JavaSpecialistsSymposium2011:excursions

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What is the ideal conference? Do you know? Well, how about this one?

  • Wake up in a place where it is always sunny, with a temperature just perfect, with the air smelling sea.
  • Attend the conference trying to make the best of it
  • Have lunch tasting one of the best cuisines in the world
  • After the conference,
    • go for swimming in the sea and/or sunbath drinking a glass of your favourite cocktail
    • Continue tasting delicious food in a local taverne
    • Or do something else, like water sports, walk a gorge, do climbing, trekking or else
  • Enjoy the balmy evenings by chatting about Java over a couple of beers at the local pubs/bars/cafeterias

Do I need to say more?

Here are some attractions/ideas that we could go for just before, during or after the conference. A useful site here and a video to start dreaming.


Contents

Swimming

Akrotiri Beach

Crete is an ideal destination, well known for its lovely beaches and its clean seas. On the north of Chania, it can be windy during August, resulting in waves of more than half a meter, ideal for water skiing but not for swimming. If this is the case, then go south!

  • Falassarna, north-west of Chania, has been awarded the 2nd best beach of Greece. It is around 1 hour 45' away from the hotel. It is the place for swimming if it is not very windy but there is nothing else to see there.
  • Balos/Gramvoussa is a magnificent place located at the north of Chania, around 1 hour 30' from the hotel, where you will live again the legends of pirates! You will need a 4x4 to go there though. There is a ferry from Kastelli to Balos, too.
  • Akrotiri beaches near the hotel.
  • Elafonnisi south-west, around 2 1/2 hours drive by car from the hotel. If you like adventure, dare to visit the paradise, Kedrodasos beach (from Elafonissi on foot or 4x4 only).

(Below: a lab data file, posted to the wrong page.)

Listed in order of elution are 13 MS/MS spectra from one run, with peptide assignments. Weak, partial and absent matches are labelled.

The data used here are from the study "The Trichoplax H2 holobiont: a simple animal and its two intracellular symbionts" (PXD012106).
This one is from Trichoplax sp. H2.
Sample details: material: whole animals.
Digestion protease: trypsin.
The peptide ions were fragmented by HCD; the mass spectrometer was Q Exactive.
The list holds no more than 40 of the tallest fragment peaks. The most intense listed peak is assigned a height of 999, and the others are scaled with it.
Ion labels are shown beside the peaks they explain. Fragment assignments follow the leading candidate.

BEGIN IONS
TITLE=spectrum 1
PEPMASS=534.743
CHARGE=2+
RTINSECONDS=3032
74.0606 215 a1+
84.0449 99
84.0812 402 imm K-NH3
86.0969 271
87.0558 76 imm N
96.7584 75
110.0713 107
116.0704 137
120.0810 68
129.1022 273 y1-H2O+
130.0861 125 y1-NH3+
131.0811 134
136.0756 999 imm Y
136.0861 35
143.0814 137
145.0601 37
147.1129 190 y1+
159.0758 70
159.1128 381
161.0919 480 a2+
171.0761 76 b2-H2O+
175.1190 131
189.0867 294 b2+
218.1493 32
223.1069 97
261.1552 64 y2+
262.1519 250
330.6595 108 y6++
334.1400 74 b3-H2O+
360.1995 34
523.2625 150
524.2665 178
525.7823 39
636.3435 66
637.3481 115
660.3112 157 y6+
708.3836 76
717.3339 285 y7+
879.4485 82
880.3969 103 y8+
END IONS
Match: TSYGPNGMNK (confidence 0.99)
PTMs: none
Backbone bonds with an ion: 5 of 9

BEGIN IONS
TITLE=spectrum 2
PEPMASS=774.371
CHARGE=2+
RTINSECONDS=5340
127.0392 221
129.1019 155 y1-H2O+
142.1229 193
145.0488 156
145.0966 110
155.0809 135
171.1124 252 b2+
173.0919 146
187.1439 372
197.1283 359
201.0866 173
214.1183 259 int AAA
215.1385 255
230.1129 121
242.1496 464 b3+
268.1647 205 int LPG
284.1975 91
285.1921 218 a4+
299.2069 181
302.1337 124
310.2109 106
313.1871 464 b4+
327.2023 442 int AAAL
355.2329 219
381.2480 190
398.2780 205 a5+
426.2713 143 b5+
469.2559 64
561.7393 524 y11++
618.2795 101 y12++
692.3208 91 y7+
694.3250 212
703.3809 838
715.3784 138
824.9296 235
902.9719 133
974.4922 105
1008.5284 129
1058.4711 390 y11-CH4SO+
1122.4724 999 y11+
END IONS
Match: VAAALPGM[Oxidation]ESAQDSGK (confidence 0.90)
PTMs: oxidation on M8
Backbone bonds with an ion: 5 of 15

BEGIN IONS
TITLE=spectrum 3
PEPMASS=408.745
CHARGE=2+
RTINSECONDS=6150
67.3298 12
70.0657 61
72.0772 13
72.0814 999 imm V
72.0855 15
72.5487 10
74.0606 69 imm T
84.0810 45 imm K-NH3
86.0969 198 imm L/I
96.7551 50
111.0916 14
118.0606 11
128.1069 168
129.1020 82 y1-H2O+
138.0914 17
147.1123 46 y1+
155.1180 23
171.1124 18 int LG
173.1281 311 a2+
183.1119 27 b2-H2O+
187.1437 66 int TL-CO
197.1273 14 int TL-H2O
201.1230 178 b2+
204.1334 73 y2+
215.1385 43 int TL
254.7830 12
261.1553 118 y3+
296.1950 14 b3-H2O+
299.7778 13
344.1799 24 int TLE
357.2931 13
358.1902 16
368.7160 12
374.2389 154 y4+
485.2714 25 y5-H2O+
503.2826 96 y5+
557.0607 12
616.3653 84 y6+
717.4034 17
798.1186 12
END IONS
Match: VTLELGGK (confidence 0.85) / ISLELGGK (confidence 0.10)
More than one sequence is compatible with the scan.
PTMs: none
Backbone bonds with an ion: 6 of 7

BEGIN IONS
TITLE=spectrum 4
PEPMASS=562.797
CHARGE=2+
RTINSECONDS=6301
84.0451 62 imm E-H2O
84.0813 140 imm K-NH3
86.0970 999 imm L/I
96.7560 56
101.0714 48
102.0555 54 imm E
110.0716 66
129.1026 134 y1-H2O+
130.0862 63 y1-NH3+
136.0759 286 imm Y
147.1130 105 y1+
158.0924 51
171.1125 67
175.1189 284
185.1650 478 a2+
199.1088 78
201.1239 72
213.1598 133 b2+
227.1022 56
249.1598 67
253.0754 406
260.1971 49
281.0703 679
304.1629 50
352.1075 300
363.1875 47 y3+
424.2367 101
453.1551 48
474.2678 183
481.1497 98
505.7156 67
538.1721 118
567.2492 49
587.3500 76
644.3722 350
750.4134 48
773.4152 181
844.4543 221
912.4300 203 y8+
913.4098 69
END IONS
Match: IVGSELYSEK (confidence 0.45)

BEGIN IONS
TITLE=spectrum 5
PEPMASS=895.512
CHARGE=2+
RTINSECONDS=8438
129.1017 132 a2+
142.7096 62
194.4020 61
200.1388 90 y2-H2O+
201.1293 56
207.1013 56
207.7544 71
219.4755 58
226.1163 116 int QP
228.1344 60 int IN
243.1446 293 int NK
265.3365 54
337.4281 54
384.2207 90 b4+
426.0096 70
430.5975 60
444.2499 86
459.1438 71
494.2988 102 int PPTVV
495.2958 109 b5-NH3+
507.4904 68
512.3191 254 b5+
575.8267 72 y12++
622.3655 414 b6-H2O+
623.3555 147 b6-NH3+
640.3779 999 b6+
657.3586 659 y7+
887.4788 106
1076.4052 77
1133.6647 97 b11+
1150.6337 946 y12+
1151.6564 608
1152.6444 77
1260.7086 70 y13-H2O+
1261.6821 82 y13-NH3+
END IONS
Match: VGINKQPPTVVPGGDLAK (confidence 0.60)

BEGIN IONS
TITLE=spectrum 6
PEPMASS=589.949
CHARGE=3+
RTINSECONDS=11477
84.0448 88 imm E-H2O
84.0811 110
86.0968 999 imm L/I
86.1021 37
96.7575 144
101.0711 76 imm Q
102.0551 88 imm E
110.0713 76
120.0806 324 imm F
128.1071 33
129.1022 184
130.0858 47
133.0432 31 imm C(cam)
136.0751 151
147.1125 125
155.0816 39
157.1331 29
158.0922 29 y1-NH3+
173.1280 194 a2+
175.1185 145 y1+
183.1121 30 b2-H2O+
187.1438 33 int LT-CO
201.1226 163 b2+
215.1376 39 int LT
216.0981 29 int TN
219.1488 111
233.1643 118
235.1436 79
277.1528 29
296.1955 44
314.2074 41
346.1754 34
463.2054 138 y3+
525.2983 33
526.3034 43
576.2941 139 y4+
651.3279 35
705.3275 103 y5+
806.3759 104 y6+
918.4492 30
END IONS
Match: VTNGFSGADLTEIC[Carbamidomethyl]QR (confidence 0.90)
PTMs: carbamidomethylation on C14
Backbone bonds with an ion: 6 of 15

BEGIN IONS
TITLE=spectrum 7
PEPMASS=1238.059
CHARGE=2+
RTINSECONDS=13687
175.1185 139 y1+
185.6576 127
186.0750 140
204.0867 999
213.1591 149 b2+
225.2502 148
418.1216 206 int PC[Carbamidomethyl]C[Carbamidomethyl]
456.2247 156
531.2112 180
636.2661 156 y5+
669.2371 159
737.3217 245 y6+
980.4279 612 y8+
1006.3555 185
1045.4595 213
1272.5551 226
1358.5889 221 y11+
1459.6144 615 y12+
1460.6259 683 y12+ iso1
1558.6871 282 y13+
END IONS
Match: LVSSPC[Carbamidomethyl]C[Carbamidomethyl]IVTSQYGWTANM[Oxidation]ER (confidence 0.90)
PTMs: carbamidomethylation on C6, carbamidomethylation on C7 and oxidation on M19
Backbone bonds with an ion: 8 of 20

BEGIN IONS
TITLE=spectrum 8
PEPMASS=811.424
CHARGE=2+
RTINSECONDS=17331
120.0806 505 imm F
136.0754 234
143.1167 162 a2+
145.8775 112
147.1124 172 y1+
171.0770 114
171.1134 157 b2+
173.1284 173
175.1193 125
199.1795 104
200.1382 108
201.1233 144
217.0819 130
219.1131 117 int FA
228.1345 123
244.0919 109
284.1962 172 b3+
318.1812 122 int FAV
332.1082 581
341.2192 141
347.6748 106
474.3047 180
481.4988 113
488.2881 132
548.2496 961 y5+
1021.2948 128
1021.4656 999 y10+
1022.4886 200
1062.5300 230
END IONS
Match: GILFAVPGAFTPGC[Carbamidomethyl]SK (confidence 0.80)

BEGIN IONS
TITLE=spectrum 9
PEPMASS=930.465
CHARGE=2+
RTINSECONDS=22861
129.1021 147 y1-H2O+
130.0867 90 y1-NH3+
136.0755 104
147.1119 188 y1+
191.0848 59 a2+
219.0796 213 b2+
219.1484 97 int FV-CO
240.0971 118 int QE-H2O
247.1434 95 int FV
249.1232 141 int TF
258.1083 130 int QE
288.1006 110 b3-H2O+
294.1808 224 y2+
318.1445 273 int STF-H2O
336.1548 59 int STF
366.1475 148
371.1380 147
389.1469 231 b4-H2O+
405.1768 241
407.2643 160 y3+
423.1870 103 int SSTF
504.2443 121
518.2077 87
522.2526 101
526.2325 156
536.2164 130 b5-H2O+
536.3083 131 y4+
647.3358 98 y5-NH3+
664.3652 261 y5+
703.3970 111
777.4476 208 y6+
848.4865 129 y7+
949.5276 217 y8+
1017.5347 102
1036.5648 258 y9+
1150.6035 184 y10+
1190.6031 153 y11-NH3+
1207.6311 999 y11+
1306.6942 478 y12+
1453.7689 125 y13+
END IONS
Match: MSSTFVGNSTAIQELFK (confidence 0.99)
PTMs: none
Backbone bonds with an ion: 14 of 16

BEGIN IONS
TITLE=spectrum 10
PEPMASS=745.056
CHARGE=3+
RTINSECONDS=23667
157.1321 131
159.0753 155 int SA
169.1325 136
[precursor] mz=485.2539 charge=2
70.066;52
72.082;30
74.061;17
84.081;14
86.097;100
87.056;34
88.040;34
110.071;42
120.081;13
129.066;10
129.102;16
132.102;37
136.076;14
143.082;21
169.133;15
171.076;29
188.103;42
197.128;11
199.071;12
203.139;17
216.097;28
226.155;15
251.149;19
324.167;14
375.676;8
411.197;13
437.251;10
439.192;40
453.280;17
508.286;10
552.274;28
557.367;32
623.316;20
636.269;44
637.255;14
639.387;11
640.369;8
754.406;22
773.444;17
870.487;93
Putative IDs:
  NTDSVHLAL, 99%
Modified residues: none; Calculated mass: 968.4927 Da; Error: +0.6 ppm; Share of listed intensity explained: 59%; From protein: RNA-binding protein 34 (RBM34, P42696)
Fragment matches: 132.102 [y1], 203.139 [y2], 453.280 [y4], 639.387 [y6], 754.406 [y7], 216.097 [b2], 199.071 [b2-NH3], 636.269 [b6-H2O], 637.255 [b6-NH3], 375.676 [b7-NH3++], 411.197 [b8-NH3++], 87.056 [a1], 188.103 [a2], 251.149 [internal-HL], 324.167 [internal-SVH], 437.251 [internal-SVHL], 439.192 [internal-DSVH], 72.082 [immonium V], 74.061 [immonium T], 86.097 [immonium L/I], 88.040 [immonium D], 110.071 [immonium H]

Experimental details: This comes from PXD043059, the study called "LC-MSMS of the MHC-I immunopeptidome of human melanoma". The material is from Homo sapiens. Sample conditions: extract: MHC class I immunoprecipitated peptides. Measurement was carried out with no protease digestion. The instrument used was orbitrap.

Walking/Sightseeing

Crete is famous for its gorges:

  • Samarian Gorge is the most famous one, is 16 km long and is situated in the National park of Samaria, in the White Mountains in West Crete. You will need 5-6 hours to pass it and you end up to Aghia Roumeli, where you can swim and eat. There are daily buses starting from Chania to the head of the gorge, called Xyloskalo. The buses, marked "OMALOS", depart Chania/Kasteli at 07:45; the fare is €6.90. The last bus leaves Sfakia at 18:30 and the fair is €7.60. You may find more information here and here. You might find an organised tour more convenient.
  • Therissos has an impressive gorge, 6 km. long, running between Chania and the village of Therissos at the foothills of the White Mountains, 16 km. south of Chania (45' by car). It is one of the few gorges you can travel by car.
  • Kournas lake is the biggest in Crete, in Rethymno near Georgioupolis, 1h 10' from the hotel, where you can also swim in non-salty water and watch the various birds. If you 're hungry you can try the traditional mezzes in the taverns of Kournas village.
  • Aghia Eirini gorge is 40 km from Chania, 1,5 h drive from Chania. The gorge is 12 km long, ~5 hours walk.
  • But also Chania's old town is a must for walking, sightseeing and shopping.

Mountain Biking

Enjoy a ride around the Akrotiri, maybe up to the Governeto Monastery or up to Meskla for those with more energy. Here is a recent short article on spots to bike.

It is possible to rent mountain bikes, but not close to where we will be staying. The ones that you can rent are also probably going to be glorified street bikes, rather than proper full suspension mountain bikes.

In other words - rather bring your own bike if you plan on trailing around a bit.

Where to Eat

Crete is very famous for its hospitality and food. In the old town of Chania you may find some great taverns where you can taste traditional Cretan food at good prices:

  • Eirini's taverne (Chorafakia)
  • Sunset taverne (Chorafakia)
  • Kalathas beach restaurant (Kalathas)
  • Patrelantonis taverne (Marathi)
  • Antigoni (Akti Enoseos & Defkalionos str.)
  • Adiexodo (Theotokopoulou str.)
  • Anaplous (Sifaka & Melhiseidek str.)
  • Apostolis (Akti Enoseos str.)
  • Mathios (Akti Enoseos str.)
  • Myrovolos (Zampeliou str.)
  • Tamam (Zampeliou str.)
  • Enetikon (Zampeliou str.)
  • Milia village gives you the opportunity to live in an older time, when electricity was not yet invented. This old traditioned village is also famous for its great food. It is around 2 hours drive from the hotel. You may also wish to continue south to the Vlattos village driving through the Topoliano gorge.
  • Panorama (Falassarna).
  • Mylos tou Kerata (Platanias)
  • Meterizi (Therissos)
  • Antartis (Therissos)
  • Leventis (Therissos)*****
  • Madares (Therissos)
  • Limeri (Therissos)
  • Aimilia (Zouvra village)